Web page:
Did you know that an average of 6 in 100 Americans will experience Post-Traumatic Stress Disorder? With PTSD so common, it’s crucial to understand how to recognize Complex PTSD physical symptoms. But how do you recognize signs of PTSD caused by an accident?
If you’re curious about PTSD symptoms, we’re here to help. Read on to learn more about Complex PTSD and the symptoms you should expect.
What Is Complex PTSD?
To begin, what is Complex PTSD? Is Complex PTSD different from “standard” PTSD?
Often shortened to C-PTSD, Complex PTSD has many similarities to PTSD. The primary difference is that a single traumatic event often causes PTSD, while C-PTSD is caused by ongoing trauma.
You may wonder how accidents can cause C-PTSD when accidents usually are single events. In the case of PTSD caused by an accident, C-PTSD may arise as a result of ongoing recovery or persistent pain. A lengthy, grueling recovery following a severe accident is a common cause.
It’s important not to self-diagnose yourself with C-PTSD. You may misdiagnose and miss out on crucial care that a proper diagnosis could’ve given you. Make sure you seek out professional care to deal with your Complex PTSD physical symptoms.
Common Complex PTSD Physical Symptoms
For the sake of this discussion, we’ll ignore the many mental and emotional symptoms that C-PTSD can cause. You should discuss any mental or emotional symptoms with your primary care provider or another doctor.
Read on for some of the most common symptoms of post-traumatic stress disorder.
One of the most common symptoms of C-PTSD is gaining weight. A heightened sense of stress can increase the sufferer’s appetite. The symptom is often referred to as “stress eating.”
A healthy diet can help prevent this particular symptom. However, there are many cases where the diet is not the cause.
For example, it’s not uncommon for a traumatic symptom to manifest by changing your metabolism. You may have changed nothing in your diet and are rapidly gaining weight. It’s most common for this weight to appear around your stomach and midsection.
Ringing Ears or Sudden Tinnitus
You may have experienced tinnitus shortly after a concert or staying somewhere loud. Firearms, loud instruments, and even packed malls can all cause tinnitus. Tinnitus is the sensation of ringing ears, often accompanied by muffled hearing.
One of the causes of tinnitus is an issue with the limbic system in your brain. When we experience significant stress, the same limbic system can suffer difficulties.
As such, if you find your ears ringing after your accident, it’s likely a symptom of C-PTSD. You should mention the symptom to your doctor and ensure there aren’t other likely causes.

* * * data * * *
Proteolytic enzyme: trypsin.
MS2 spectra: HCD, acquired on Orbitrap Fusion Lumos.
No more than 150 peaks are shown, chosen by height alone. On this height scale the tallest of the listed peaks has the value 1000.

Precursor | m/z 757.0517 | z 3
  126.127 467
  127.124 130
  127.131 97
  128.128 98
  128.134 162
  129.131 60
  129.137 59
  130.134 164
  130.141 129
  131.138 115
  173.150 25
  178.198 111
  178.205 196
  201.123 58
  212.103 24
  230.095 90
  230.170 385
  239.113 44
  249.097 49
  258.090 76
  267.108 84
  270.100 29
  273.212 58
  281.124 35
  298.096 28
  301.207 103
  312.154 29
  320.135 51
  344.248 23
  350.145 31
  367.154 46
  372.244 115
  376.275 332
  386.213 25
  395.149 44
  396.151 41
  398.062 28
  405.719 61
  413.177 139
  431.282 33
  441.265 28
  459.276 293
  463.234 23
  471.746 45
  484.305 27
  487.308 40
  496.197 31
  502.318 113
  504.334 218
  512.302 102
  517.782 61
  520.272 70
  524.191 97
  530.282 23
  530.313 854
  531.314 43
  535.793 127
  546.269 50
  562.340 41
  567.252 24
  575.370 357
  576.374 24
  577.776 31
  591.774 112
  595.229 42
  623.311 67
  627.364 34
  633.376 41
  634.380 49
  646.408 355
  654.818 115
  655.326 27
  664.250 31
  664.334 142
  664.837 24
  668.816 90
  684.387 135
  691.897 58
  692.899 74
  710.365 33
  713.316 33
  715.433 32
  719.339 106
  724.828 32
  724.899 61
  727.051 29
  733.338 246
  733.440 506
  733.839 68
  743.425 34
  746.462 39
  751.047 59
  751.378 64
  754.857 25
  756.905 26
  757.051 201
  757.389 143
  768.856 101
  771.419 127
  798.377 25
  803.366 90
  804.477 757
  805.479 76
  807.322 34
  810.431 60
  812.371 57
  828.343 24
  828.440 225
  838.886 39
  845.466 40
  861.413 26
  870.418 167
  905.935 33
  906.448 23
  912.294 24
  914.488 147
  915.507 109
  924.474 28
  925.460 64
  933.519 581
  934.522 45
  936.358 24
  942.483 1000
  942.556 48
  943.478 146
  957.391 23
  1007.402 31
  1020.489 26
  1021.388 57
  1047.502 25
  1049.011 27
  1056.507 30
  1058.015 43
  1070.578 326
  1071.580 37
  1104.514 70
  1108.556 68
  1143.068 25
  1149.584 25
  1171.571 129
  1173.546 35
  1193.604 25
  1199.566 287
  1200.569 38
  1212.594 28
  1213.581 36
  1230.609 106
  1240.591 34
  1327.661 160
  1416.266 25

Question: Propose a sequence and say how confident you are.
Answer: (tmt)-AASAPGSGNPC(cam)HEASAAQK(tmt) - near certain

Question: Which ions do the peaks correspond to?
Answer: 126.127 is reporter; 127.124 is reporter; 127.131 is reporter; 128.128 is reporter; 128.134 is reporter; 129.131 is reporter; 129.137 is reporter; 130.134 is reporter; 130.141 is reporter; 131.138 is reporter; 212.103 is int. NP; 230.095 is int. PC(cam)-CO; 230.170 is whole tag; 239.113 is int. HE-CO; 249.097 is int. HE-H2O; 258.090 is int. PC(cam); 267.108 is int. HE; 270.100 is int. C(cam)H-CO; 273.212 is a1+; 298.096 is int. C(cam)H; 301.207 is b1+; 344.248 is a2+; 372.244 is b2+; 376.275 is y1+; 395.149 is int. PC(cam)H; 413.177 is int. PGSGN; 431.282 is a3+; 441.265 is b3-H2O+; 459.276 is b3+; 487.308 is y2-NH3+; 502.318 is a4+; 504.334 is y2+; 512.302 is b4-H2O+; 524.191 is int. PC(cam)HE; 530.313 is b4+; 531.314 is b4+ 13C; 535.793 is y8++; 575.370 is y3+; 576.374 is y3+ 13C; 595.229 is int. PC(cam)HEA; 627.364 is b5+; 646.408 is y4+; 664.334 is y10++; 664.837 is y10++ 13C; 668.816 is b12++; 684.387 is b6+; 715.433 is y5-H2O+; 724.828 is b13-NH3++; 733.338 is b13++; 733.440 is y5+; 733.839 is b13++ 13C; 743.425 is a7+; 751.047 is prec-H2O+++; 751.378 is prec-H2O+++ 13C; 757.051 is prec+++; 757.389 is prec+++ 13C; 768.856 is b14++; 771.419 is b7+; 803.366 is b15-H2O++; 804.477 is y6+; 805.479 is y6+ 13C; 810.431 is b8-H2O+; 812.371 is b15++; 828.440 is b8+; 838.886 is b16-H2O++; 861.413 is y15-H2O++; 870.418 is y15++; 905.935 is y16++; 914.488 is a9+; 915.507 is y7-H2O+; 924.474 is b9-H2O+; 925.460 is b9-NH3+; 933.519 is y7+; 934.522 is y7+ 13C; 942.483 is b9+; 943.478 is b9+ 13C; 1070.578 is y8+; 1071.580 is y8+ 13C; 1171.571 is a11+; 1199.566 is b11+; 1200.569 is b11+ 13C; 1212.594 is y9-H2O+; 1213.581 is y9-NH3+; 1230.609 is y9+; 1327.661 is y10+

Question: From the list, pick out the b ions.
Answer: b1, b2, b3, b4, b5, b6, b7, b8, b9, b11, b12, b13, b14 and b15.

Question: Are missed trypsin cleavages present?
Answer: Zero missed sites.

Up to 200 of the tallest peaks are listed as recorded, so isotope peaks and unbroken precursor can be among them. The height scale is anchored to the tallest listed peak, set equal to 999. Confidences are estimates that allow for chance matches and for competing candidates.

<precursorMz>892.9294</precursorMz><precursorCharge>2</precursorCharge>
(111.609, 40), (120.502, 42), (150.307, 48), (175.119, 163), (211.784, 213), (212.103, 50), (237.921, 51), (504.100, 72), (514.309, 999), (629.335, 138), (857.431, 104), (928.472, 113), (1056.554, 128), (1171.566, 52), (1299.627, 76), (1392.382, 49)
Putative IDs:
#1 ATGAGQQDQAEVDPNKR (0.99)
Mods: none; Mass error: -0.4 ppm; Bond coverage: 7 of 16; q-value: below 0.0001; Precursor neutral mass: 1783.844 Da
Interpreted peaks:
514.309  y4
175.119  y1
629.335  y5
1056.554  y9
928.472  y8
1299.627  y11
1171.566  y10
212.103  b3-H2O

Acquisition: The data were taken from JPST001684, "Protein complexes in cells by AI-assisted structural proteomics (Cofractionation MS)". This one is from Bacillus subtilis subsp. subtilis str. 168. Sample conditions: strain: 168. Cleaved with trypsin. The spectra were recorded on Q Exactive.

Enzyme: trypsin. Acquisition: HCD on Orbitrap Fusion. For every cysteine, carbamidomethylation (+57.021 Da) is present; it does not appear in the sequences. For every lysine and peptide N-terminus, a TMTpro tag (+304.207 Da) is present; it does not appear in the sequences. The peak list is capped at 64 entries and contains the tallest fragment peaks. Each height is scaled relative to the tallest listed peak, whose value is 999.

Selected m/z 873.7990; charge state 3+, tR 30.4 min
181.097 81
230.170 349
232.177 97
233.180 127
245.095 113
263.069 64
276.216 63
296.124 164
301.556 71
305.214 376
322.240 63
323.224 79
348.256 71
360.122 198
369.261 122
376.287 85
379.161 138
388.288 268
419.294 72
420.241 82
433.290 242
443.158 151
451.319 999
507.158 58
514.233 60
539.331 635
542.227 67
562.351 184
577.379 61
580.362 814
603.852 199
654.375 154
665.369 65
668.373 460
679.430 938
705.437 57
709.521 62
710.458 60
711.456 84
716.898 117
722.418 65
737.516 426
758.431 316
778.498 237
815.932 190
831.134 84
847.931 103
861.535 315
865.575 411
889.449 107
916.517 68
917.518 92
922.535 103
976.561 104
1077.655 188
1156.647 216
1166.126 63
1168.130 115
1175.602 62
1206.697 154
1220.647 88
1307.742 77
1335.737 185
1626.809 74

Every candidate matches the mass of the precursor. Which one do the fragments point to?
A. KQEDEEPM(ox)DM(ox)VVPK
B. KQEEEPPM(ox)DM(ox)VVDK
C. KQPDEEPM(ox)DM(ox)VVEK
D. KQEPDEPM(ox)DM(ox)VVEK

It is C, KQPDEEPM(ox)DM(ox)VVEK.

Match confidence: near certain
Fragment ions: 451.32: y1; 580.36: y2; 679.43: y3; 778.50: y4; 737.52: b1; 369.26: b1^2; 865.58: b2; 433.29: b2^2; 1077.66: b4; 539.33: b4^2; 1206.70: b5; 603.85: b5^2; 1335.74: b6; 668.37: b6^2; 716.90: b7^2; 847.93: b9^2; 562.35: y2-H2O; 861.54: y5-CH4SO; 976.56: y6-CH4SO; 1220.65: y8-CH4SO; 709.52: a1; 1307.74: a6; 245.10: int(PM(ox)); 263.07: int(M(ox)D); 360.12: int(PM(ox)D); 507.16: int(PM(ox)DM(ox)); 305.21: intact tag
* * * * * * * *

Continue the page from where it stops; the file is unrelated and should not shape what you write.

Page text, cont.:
Inability to Sleep
Many of us have experienced nights where we’re too stressed to sleep. PTSD and C-PTSD can frequently cause problems with your sleep.
To make matters worse, this symptom can exacerbate other symptoms. A lack of sleep can lead to chronic fatigue. If you’re dealing with mental symptoms like stress and irritability, a lack of sleep can worsen these symptoms.
Frequent Aches and Pains
Frequent aches and pains are one of the most common symptoms of C-PTSD. Even after you’ve recovered from any physical injuries from your accident, lingering pain is likely.
If you’re having issues sleeping, the symptoms may have a relation. Severe stress can also cause your body to respond by never correctly resting. As a result, your body can feel exhausted or fatigued for extended periods.
Another cause of this symptom is extensive exposure to high cortisol levels. Depletion of your body’s adrenaline can also result in the generation of the hormone prolactin, which makes us more sensitive to pain.
There are also mental symptoms that can relate to pain. If you’ve experienced these symptoms, we suggest contacting professionals like Alpha Accident Lawyers. A professional team can help you better navigate your recovery and journey to wellness.
Ease of Scarring
One of the more esoteric symptoms is finding your body scars easier. Light injuries that previously would have healed quickly may now leave lasting marks. But why?
The primary cause is that your body activates multiple ways to keep you safe in response to trauma. One method is to draw water away from the outermost layers of skin. The leading theory is that our bodies do this to conserve water in response to the stress of trauma.
As a result, your skin can’t repair itself as quickly as before. This symptom is particularly noticeable if you have conditions like psoriasis or eczema. Even small grazes or slices that don’t bleed can leave scars.
Change in Intestinal Function
A pervasive result of C-PTSD is a change in your intestinal function. To simplify, a symptom of trauma is to change how your stomach works.
A leading cause of this is stress irritating your stomach. In extreme stress, you may struggle to keep a meal down or enjoy the same foods. Difficulty eating is among the most common PTSD symptoms.
A cause of this is your body releasing a hormone called corticotropin-releasing factor, or CRF. In short, your body locks itself into a “flight” status in response to the trauma. C-PTSD can cause this process to elongate over weeks, months, and even years.
You should discuss how to return these hormones to normal with your doctor. They can help lead you through a change in diet or medicinal action.
Handling PTSD Caused by an Accident
The many Complex PTSD physical symptoms you may suffer from are a result of your body handling the extensive trauma.
These symptoms may result from your body handling the trauma or an extension of mental symptoms. It’s essential to seek professional accident lawyers and medical personnel.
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